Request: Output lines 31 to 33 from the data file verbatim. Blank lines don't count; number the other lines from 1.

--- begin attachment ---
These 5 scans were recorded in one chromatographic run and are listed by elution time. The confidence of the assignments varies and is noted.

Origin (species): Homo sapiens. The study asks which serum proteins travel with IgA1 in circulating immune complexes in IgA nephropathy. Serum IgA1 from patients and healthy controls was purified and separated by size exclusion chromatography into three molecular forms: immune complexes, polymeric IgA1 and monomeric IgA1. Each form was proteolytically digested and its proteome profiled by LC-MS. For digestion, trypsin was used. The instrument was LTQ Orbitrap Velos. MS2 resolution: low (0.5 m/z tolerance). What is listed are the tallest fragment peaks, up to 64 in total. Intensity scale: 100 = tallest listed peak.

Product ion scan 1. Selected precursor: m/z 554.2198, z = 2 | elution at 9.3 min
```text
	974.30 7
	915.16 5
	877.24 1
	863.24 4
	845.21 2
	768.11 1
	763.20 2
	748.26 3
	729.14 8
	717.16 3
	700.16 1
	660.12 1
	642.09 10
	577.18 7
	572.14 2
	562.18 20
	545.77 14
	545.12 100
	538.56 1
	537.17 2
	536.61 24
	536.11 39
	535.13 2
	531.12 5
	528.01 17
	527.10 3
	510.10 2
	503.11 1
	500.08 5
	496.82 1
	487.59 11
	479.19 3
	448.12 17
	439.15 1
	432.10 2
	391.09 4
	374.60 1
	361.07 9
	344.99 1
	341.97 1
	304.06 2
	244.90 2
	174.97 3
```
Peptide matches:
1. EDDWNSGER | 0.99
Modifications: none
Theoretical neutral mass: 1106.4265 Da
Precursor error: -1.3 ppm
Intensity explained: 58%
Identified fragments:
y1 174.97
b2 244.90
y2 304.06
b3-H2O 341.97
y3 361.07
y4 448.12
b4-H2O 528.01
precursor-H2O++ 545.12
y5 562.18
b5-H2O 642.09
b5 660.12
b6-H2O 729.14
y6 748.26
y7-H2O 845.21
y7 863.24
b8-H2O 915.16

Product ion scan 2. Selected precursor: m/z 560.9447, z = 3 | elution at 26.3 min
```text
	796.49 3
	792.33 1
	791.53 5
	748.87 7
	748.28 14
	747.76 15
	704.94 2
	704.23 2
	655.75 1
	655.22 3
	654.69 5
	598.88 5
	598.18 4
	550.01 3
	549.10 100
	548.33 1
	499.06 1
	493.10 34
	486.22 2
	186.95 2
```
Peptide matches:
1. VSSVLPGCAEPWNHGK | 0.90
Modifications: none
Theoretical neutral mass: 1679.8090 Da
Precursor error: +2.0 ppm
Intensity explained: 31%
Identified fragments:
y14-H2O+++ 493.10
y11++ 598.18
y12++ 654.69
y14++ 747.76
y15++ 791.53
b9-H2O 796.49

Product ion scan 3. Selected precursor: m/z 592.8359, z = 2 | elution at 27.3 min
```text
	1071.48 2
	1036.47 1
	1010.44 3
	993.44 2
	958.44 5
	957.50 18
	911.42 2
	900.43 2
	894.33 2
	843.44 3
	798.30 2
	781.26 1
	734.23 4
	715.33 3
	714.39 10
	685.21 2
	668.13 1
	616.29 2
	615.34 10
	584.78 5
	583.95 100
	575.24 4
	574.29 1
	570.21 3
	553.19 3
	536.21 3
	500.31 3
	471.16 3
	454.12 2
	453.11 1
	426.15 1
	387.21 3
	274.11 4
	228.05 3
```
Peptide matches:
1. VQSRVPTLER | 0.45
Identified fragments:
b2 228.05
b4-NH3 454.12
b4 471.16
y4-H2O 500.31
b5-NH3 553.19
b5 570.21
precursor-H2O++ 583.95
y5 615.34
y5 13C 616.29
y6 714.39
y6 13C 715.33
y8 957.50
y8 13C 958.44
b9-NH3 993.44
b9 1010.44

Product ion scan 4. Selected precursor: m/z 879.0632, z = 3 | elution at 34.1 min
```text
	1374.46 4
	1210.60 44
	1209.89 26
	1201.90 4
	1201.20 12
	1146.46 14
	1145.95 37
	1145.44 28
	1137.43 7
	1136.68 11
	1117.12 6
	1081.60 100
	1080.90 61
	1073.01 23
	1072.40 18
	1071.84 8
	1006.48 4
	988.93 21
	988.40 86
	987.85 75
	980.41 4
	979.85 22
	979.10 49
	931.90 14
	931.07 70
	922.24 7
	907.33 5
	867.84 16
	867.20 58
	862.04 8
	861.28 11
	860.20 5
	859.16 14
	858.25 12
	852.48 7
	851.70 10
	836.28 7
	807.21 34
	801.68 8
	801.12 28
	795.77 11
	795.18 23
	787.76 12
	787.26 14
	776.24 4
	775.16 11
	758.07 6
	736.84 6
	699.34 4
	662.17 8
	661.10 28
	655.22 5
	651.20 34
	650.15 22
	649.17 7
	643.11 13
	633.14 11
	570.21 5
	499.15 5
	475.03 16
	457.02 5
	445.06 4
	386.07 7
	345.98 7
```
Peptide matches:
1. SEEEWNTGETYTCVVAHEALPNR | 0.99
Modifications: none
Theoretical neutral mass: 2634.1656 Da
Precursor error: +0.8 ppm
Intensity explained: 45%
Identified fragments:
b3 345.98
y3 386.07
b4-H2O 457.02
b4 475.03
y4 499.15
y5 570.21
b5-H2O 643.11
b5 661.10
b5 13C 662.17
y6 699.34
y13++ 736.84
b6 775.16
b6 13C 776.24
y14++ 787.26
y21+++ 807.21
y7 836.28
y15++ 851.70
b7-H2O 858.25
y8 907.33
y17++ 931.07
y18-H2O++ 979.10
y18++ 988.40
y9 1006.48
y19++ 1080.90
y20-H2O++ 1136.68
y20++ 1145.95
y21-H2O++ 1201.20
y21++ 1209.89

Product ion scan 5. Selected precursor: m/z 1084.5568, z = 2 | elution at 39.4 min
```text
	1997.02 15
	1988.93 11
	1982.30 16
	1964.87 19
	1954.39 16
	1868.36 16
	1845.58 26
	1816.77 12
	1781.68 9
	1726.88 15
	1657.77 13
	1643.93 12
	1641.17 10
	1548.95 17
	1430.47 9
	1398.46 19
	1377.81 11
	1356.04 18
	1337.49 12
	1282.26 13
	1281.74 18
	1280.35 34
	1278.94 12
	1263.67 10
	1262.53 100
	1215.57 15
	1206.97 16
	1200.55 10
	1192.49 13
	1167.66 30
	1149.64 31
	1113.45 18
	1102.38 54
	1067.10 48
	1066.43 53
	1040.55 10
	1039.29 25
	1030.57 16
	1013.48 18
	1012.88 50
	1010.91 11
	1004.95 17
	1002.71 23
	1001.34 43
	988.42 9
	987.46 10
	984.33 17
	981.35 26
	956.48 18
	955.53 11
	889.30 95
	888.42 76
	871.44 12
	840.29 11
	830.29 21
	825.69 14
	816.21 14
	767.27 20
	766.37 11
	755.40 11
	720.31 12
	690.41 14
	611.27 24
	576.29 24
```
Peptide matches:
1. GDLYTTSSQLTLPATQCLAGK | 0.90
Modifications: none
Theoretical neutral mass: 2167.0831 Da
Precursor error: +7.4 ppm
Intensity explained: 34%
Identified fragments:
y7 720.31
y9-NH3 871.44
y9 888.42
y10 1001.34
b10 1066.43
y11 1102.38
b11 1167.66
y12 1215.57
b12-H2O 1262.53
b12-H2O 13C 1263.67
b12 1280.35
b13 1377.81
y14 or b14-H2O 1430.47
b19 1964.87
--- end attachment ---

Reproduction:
	510.10 2
	503.11 1
	500.08 5